First record of the endophytic bacteria of Deschampsia antarctica Ė. Desv. from two distant localities of the maritime Antarctic.
Maria Pirttila, Anna
ANTARCTIC environmental conditions
Czech Polar Reports; 2021, Vol. 11 Issue 1, p134-153, 20p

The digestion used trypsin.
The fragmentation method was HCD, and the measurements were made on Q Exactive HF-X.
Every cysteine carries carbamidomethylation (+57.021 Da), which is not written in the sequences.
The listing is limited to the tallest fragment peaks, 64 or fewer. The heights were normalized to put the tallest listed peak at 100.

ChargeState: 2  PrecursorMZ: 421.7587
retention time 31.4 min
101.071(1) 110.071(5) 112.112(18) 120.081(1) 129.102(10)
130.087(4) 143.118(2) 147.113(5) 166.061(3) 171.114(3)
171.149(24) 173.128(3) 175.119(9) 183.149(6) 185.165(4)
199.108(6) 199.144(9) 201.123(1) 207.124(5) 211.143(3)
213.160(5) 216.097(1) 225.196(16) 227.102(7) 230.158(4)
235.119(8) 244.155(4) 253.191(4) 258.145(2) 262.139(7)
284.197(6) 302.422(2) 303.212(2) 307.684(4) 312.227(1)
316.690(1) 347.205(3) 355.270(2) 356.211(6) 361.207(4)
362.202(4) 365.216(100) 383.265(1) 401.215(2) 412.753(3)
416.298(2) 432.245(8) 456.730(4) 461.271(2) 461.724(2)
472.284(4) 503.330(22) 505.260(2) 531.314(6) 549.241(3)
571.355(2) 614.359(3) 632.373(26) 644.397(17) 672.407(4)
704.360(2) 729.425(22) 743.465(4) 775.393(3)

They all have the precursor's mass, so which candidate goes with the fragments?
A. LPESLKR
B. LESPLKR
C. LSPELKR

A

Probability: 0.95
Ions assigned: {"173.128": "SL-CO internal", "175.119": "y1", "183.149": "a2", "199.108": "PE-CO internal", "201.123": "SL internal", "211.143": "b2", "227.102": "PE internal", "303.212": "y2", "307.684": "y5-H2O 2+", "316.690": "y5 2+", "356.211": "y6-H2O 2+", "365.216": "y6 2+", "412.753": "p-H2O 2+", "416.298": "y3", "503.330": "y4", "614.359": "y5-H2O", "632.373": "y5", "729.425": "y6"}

Endophytic bacteria, recognized for their beneficial effects on plant development and adaptation, can facilitate the survival of Antarctic plants in severe environments. Here we studied endophytes of the vascular plant Deschampsia antarctica Ė. Desv. from two distantly located regions in the maritime Antarctic: King George Island (South Shetland Islands) and Galindez Island (Argentine Islands). Bacterial group-specific PCR indicated presence of Alphaproteobacteria, Betaproteobacteria, Gammaproteobacteria, Firmicutes, Cytophaga-Flavobacteria and Actinobacteria in root and leaf endosphere of D. antarctica sampled at four distinct sites of both locations. The diversity of endophytic bacteria was significantly higher in the leaves compared to the roots in plants from Galindez Island. Similarly, the diversity of endophytes was higher in the leaves rather than roots of plants from the King George Island. Twelve bacterial species were isolated from roots of D. antarctica of Galindez Island (the Karpaty Ridge and the Meteo Point) and identified by sequencing the 16S rRNA gene. Isolates were dominated by the Pseudomonas genus, followed by the genera Bacillus and Micrococcus. The vast majority of the isolates exhibited cellulase and pectinase activities, however, Bacillus spp. expressed neither of them, suggesting lack of genetic flow of these traits in endophytic bacilli in the maritime Antarctic. Pseudomonas sp. IMBG305 promoted an increase in the leaf number in most of the treated plant genotypes when compared with noninoculated plants, and a rapid vegetation period of D. antarctica cultured in vitro, albeit the length of leaves in the treated plants was significantly lower, and flavonoid content leveled off in all treated plants. D. antarctica is known to develop diverse ecotypes with regard to ecological conditions, such as organic input, moisture or wind exposition. The D. antarctica phenotype could be extended further through the endophyte colonization, since phenotypic changes were observed in the inoculated D. antarctica plants grown in vitro in our study. Herewith, endophytes can contribute to plant phenotypic plasticity, potentially beneficial for adaptation of D. antarctica. [ABSTRACT FROM AUTHOR]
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